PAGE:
Sensing of minute airflow motions near walls using pappus-type nature-inspired sensors

Bruecker, C. & Mikulich, V. (2017). Sensing of minute airflow motions near walls using pappus-type nature-inspired sensors. PLoS One, 12(6), e0179253. doi: 10.1371/journal.pone.0179253

[img]
Preview
Text - Published Version
Available under License Creative Commons Attribution.

Download (2MB) | Preview

Abstract

This work describes the development and use of pappus-like structures as sensitive sensors to detect minute air-flow motions. We made such sensors from pappi taken from nature-grown seed, whose filiform hairs' length-scale is suitable for the study of large-scale turbulent convection flows. The stem with the pappus on top is fixated on an elastic membrane on the wall and tilts under wind-load proportional to the velocity magnitude in direction of the wind, similar as the biological sensory hairs found in spiders, however herein the sensory hair has multiple filiform protrusions at the tip. As the sensor response is proportional to the drag on the tip and a low mass ensures a larger bandwidth, lightweight pappus structures similar as those found in nature with documented large drag are useful to improve the response of artificial sensors. The pappus of a Dandelion represents such a structure which has evolved to maximize wind-driven dispersion, therefore it is used herein as the head of our sensor. Because of its multiple hairs arranged radially around the stem it generates uniform drag for all wind directions. While still being permeable to the flow, the hundreds of individual hairs on the tip of the sensor head maximize the drag and minimize influence of pressure gradients or shear-induced lift forces on the sensor response as they occur in non-permeable protrusions. In addition, the flow disturbance by the sensor itself is limited. The optical recording of the head-motion allows continuously remote-distance monitoring of the flow fluctuations in direction and magnitude. Application is shown for the measurement of a reference flow under isothermal conditions to detect the early occurrence of instabilities.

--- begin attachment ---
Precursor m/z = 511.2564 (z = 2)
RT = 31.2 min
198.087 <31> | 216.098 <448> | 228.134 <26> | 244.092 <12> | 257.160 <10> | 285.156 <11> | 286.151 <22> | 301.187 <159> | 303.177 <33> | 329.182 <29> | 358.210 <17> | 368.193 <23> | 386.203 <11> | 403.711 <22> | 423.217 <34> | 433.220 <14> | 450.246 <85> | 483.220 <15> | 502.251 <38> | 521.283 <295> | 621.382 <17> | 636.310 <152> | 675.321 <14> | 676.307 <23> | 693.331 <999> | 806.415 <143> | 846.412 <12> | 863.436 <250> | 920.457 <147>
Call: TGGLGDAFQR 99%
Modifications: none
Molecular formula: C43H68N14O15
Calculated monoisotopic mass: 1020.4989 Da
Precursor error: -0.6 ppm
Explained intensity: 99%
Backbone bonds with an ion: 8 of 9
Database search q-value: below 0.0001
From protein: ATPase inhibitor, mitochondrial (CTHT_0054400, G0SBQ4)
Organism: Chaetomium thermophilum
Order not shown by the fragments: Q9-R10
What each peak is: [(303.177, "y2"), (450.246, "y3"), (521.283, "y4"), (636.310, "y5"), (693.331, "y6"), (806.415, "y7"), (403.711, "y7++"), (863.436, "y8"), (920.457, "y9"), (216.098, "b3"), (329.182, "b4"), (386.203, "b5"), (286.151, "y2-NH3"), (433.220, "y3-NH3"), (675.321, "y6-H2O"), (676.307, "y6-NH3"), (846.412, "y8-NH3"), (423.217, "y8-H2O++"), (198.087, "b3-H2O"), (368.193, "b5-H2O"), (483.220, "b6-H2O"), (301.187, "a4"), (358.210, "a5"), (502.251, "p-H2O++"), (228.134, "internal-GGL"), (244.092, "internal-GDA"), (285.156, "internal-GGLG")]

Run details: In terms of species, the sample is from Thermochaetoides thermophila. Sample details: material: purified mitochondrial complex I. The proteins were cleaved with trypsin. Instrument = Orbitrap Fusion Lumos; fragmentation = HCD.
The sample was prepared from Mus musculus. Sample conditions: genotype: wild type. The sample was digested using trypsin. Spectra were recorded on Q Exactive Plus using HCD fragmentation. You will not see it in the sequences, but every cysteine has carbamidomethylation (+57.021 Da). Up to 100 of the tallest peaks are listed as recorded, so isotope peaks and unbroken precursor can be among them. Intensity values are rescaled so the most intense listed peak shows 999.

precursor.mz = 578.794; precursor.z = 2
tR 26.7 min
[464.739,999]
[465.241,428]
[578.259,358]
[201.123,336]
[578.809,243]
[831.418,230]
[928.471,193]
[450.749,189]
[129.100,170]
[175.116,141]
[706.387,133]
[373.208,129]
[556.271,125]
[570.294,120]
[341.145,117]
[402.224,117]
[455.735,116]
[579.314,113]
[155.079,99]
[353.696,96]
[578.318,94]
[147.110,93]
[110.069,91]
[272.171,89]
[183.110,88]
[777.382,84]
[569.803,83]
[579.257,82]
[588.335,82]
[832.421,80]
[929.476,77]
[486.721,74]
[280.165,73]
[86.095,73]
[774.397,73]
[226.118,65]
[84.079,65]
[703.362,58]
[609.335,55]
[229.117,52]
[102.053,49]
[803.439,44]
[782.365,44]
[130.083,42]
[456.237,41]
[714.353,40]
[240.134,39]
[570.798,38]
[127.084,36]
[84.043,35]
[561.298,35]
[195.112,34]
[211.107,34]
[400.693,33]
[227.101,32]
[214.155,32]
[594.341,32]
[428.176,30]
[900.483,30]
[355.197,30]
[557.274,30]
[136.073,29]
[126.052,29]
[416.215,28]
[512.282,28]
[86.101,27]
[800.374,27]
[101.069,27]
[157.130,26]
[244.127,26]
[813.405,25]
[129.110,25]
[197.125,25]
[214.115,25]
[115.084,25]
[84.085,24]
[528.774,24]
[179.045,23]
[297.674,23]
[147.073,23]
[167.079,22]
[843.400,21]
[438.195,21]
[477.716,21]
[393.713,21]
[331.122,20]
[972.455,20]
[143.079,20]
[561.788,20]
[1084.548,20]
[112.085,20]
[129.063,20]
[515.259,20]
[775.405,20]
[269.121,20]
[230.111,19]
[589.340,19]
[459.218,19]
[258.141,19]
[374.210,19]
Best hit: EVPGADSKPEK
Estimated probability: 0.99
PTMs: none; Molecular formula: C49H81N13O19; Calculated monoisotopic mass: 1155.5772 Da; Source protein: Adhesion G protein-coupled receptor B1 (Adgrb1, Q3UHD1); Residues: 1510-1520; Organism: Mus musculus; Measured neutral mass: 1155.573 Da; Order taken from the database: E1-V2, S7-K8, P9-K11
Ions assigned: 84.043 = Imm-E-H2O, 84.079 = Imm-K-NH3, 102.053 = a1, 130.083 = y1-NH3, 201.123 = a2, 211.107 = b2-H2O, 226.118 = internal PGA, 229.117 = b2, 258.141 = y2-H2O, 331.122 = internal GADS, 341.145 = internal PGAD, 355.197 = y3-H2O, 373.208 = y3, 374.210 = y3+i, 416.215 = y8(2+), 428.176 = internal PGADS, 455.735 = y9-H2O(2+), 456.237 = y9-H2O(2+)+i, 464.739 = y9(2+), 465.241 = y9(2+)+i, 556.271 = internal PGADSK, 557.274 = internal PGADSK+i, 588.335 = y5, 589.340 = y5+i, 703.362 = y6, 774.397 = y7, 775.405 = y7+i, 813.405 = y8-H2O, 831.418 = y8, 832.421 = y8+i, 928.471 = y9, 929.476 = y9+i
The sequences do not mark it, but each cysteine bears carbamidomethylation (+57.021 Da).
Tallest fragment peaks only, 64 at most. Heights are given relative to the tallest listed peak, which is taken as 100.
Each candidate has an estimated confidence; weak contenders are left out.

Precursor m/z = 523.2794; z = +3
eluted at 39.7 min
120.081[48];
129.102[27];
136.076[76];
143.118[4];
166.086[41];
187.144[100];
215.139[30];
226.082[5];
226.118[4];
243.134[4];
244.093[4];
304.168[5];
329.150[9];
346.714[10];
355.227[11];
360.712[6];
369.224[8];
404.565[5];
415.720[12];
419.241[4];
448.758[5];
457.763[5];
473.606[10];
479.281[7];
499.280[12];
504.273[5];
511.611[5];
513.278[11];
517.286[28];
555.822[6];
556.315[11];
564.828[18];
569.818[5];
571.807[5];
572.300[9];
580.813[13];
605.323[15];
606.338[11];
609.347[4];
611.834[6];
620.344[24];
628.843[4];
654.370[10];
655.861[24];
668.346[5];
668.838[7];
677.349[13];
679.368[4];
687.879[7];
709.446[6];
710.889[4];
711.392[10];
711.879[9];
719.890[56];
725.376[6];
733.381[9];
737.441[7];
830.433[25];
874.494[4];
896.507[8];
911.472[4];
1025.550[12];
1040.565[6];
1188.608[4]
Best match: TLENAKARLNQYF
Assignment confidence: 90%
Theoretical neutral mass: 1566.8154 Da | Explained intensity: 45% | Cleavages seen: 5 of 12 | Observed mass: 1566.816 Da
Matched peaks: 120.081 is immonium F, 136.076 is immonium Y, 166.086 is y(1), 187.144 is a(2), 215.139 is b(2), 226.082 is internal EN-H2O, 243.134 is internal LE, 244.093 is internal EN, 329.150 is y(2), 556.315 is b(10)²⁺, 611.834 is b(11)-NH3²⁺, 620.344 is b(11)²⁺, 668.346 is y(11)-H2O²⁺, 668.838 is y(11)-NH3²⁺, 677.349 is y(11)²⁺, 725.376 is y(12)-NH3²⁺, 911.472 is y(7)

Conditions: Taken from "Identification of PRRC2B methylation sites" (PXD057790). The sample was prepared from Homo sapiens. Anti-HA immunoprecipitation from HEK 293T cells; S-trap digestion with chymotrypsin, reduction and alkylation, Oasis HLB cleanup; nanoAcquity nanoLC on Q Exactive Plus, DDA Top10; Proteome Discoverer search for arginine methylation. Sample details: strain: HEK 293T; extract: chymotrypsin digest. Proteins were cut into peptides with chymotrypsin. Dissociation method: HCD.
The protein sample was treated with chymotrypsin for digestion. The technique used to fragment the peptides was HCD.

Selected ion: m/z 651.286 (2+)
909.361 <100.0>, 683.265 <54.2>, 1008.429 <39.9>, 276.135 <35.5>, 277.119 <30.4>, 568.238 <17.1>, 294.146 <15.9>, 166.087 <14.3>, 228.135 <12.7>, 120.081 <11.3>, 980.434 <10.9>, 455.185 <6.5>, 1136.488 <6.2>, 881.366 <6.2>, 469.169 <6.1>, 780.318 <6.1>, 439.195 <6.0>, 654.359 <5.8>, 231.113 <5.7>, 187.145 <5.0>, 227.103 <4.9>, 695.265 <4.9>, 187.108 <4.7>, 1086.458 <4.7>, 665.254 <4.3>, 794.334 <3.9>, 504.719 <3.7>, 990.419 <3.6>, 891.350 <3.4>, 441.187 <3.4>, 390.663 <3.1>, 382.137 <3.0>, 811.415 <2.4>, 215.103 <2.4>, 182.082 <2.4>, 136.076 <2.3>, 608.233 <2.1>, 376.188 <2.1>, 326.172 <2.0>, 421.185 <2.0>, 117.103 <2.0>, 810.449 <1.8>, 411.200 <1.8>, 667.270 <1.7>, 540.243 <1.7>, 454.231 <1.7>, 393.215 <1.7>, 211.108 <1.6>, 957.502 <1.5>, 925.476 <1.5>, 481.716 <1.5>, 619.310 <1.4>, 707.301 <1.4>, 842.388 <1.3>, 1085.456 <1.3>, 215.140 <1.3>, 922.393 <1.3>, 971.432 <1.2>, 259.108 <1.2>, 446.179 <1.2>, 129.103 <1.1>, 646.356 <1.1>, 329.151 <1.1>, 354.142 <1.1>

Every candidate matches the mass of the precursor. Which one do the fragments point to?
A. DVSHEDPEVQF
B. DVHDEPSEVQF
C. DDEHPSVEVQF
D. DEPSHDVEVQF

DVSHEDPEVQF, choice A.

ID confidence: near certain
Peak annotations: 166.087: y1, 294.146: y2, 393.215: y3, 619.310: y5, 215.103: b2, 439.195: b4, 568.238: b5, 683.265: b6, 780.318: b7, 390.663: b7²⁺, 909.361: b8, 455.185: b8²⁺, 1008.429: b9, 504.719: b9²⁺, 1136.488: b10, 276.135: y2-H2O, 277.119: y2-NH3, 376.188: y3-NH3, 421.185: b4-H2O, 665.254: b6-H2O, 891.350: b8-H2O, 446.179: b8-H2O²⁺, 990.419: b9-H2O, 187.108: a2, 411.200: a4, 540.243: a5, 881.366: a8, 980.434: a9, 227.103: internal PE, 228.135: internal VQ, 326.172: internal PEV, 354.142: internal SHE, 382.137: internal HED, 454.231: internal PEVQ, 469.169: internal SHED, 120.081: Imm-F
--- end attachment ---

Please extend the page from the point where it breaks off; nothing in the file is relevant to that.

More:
Item Type: Article
Subjects: T Technology > TA Engineering (General). Civil engineering (General)
Divisions: School of Engineering & Mathematical Sciences > Engineering
URI: http://openaccess.city.ac.uk/id/eprint/17882

Actions (login required)

View Item View Item

Downloads

Downloads per month over past year

View more statistics